Except for only a few flowering plants, rabbis tend to gobble up nearly any flowering plants they come across in a garden.
Thus, if you are growing black-eyed Susans in your garden, wanting to know whether rabbits eat black-eyed Susans too or not must be a natural query of yours.
Therefore, let’s get into the findings ahead regarding this query.
Do Rabbits Eat Black-Eyed Susans?
Black-eyed Susans have fuzzy, nearly bristly leaves and flowering plants with fuzzy leaves are known to be less preferred by rabbits, so rabbits don’t really like to eat black-eyed Susans. But due to a shortage of palatable food sources, rabbits surely will eat black-eyed Susans if they come across.
You might want to learn which part of black-eyed Susans, the flowers or the vine is more palatable to rabbits.
Here, with proper justification, it has been described to answer your this query.
Black-Eyed Susan Flowers:
It is a clashing answer whether rabbits eat black-eyed Susans flowers or not because the all-time traditional consensus of people or gardeners has been that most rabbits avoid munching on black-eyed Susans like other flowers.
However, the reality turned this traditional all-time thought wrong as many garden owners and gardeners stated during research that rabbits do feast on black-eyed Susan flowers.
But they may not eat these flowers as much as other flowering plants as black-eyed Susans aren’t their first choice as a tasty food source.
Moreover, it’s found that the location of a black-eyed Susan garden and particular species of wild bunnies in that area influence the likeliness of rabbits eating black-eyed Susan flowers.
In a fluffle of rabbits, after watching a rabbit enjoy eating black-eyed Susans, some others will join it, whereas the rest of them may not show much interest and eat other flowering plants in the same garden.
Black-Eyed Susan Vines:
It’s rabbits’ natural habit that they don’t prefer vines with fizzy leaves as their food, and since the black-eyed Susan vines have relatively fuzzy and almost bristly leaves, rabbits don’t eat these vines much.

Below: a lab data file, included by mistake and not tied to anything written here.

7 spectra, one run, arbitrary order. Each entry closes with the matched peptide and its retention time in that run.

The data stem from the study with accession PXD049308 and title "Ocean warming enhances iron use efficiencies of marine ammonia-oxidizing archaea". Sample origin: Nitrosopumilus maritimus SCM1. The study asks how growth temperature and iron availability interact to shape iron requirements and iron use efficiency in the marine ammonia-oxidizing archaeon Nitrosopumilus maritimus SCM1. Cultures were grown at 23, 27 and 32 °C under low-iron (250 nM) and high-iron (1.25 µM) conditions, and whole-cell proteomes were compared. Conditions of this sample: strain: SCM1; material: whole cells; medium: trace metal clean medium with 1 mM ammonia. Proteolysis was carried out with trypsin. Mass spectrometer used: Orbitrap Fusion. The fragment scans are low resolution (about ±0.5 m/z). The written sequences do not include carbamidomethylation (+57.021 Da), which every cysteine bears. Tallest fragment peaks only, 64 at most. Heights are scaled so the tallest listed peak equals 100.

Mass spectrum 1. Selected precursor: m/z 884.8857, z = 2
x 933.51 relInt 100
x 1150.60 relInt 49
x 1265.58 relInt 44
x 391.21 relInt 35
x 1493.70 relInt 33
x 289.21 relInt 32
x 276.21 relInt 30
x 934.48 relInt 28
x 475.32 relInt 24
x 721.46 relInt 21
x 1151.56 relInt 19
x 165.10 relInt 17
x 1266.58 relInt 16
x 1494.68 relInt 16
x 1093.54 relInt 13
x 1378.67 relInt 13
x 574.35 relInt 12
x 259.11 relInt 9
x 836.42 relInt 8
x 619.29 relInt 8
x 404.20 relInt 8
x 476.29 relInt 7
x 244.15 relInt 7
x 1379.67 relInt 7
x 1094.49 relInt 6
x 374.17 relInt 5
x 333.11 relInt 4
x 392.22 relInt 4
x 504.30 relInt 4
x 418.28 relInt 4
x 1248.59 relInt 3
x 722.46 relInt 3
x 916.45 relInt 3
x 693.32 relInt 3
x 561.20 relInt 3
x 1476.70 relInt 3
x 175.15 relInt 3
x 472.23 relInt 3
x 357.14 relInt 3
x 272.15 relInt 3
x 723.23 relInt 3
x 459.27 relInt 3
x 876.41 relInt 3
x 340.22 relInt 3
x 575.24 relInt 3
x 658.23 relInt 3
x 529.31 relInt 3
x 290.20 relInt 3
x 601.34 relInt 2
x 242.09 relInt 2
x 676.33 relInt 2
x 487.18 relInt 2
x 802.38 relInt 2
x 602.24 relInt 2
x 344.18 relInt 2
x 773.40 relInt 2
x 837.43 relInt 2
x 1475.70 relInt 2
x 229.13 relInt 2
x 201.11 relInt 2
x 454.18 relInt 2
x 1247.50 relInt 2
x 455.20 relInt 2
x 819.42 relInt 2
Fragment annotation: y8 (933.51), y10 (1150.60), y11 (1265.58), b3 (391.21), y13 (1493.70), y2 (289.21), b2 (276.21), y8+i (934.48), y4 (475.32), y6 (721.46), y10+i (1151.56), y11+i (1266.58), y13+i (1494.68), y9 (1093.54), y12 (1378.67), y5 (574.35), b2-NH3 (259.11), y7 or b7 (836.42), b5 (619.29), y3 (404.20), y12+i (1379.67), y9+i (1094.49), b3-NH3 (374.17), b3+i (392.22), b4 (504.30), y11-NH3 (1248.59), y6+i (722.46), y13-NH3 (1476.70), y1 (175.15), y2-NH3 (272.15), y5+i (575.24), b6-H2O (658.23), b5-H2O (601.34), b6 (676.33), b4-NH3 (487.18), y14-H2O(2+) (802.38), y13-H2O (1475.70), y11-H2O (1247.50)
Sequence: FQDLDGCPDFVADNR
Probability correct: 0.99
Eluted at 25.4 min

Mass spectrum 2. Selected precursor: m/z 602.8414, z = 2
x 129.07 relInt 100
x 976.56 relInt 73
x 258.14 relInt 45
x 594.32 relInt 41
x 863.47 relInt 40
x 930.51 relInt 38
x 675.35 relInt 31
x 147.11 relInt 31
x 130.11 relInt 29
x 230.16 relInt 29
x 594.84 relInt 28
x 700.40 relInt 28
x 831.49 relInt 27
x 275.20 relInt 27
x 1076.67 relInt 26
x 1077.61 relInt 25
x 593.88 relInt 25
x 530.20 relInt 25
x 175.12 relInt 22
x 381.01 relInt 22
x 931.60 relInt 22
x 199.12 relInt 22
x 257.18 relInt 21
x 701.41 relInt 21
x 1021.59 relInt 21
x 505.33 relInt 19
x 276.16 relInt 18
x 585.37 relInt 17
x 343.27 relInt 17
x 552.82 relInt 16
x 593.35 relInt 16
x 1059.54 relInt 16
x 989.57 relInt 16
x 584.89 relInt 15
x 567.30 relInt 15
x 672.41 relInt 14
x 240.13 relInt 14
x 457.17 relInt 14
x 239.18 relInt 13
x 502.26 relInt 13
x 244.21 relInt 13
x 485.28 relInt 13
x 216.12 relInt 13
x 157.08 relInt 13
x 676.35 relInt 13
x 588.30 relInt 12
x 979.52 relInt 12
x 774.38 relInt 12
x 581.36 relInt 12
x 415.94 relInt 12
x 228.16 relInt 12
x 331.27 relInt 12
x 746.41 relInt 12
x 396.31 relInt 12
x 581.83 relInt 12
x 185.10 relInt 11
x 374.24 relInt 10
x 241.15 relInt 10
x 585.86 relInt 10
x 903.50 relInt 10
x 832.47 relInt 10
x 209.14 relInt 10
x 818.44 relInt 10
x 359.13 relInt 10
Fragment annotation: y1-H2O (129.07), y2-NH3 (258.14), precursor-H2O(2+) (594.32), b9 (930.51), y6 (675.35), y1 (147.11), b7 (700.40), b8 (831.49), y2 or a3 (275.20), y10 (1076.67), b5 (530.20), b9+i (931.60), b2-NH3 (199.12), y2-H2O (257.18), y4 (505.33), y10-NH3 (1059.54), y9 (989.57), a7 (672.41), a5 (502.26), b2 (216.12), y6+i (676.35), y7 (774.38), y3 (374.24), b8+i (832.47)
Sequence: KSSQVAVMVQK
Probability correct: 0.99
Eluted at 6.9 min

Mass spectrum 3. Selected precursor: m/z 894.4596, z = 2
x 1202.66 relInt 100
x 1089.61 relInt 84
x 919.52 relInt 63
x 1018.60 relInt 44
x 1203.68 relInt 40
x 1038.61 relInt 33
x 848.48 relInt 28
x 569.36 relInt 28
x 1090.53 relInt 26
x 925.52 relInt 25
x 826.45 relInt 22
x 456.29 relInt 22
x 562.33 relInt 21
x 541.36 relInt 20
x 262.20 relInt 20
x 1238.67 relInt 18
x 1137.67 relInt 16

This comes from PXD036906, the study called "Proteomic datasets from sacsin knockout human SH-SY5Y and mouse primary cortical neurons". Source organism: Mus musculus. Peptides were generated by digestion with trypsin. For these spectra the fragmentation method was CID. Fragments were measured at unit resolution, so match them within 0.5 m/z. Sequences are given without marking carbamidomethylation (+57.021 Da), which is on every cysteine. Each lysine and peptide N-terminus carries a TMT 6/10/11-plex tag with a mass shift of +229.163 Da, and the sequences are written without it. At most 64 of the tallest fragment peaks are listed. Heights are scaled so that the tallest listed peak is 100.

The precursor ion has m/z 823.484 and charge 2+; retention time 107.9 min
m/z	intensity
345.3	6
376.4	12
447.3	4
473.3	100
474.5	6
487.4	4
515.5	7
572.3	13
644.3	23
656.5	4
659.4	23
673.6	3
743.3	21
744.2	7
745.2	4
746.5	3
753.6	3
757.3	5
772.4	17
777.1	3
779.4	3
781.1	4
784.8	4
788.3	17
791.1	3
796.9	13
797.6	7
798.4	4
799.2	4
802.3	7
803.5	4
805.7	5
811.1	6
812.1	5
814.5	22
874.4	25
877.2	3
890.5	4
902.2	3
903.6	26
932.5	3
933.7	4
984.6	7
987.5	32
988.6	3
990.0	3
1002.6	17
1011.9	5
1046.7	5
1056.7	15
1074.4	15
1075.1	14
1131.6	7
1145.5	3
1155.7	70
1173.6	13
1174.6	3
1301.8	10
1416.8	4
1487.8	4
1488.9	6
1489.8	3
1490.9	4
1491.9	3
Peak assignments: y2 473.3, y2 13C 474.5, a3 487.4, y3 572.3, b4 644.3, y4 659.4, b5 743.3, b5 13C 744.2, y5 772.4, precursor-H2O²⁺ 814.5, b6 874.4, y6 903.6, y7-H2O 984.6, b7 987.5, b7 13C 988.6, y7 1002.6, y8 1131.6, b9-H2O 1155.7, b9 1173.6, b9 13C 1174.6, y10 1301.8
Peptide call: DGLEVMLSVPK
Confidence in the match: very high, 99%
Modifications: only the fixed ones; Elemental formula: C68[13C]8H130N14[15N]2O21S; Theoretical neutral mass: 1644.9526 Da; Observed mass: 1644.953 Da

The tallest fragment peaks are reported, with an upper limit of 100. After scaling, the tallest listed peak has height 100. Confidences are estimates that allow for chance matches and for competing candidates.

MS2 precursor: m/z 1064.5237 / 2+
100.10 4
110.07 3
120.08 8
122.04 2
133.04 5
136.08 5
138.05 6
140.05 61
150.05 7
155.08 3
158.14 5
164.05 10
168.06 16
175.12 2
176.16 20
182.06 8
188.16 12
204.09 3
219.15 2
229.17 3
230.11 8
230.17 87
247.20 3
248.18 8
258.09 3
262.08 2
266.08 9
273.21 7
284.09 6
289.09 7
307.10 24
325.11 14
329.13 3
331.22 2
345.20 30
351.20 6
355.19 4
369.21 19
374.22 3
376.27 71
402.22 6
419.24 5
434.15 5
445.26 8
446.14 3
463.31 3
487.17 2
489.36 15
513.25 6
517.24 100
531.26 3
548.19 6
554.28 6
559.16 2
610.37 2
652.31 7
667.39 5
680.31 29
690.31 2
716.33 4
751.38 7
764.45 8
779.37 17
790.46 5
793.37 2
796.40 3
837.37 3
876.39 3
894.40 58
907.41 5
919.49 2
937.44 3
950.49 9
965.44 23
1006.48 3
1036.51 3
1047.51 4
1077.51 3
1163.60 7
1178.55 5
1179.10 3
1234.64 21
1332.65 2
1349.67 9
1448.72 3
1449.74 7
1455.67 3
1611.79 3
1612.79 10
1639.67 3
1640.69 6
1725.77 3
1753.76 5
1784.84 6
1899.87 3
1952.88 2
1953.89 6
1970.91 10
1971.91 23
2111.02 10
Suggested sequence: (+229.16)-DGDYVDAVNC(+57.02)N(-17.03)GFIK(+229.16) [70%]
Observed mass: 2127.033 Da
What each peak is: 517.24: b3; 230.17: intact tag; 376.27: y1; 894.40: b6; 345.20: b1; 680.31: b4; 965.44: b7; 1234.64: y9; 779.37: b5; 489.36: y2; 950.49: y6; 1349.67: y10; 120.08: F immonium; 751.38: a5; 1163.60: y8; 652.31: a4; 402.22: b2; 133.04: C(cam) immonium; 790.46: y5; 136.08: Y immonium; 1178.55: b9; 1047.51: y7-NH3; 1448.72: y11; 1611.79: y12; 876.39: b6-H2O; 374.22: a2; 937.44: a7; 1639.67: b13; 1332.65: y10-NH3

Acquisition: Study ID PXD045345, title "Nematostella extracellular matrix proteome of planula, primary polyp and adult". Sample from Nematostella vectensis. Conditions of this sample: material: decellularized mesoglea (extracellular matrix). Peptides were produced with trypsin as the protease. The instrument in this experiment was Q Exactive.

However, having fuzzy and almost bristly leaves doesn’t make black-eyed Susan vines completely inedible.
Rabbits surely will munch on black-eyed Susan vines because these vines make a good food source for them in some particular environments.
Especially, if the garden is a bad wintery area where minimal food sources are available for wild bunnies, bunnies become more desperate, and the chances of rabbits’ raiding the garden and feasting on black-eyed Susan vines get much higher.
Additionally, after an initial raid when rabbits find the black-eyed Susan vines as an easily accessible food source of them, they will keep coming back to eat even if they are not that much fond of these vines.
Are Black-Eyed Susans Rabbit Resistant?
Since black-eyed Susans are among those flowering plants that have much fuzzy leaves, it’s traditionally reckoned that black-eyed Susans are rabbit resistant due to rabbits’ disliking of fuzzy, bristly plants.
But this belief isn’t right as rabbits are seen to eat black-eyed Susans, so they are not completely rabbit-resistant flowering plants.
Black-eyed Susans certainly aren’t the first choice of wild rabbits as their primary source of food but black-eyed Susans do make a pretty good source of food when foods are scarce.
Thereby, due to hunger rabbits don’t think twice before starting to munch on black-eyed Susans.
In addition to this, some species and some wild rabbits, especially the young rabbits are inquisitive about tasting different flavors.
Thus, randomly they will be eating black-eyed Susans to perceive the taste, and it makes another reason why black-eyed Susans aren’t fully rabbit resistant.
Are Black-Eyed Susans Toxic To Rabbits?
Black-eyed Susans are not harmful or toxic flowering plants for rabbits to eat. In fact, it’s quite a safe plant like the other safe to eat plants for rabbits which is why black-eyed Susans have been acknowledged as a valuable source of food for rabbits in adverse situations too.
Hence, rabbits aren’t frequently seen to dine on eating black-eyed Susans like the other flowering plants, it’s been assumed by many that perhaps black-eyed Susans are toxic for rabbits.
However, there is no such case, rabbits don’t like the texture of black-eyed Susan leaves and the plant, thus, they try to avoid eating them.
How To Keep Rabbits From Eating My Black-Eyed Susans?
5 methods that effectively can deter rabbits away from eating your black-eyed Susans have been listed below for your convenience.
Fence Rabbits Out: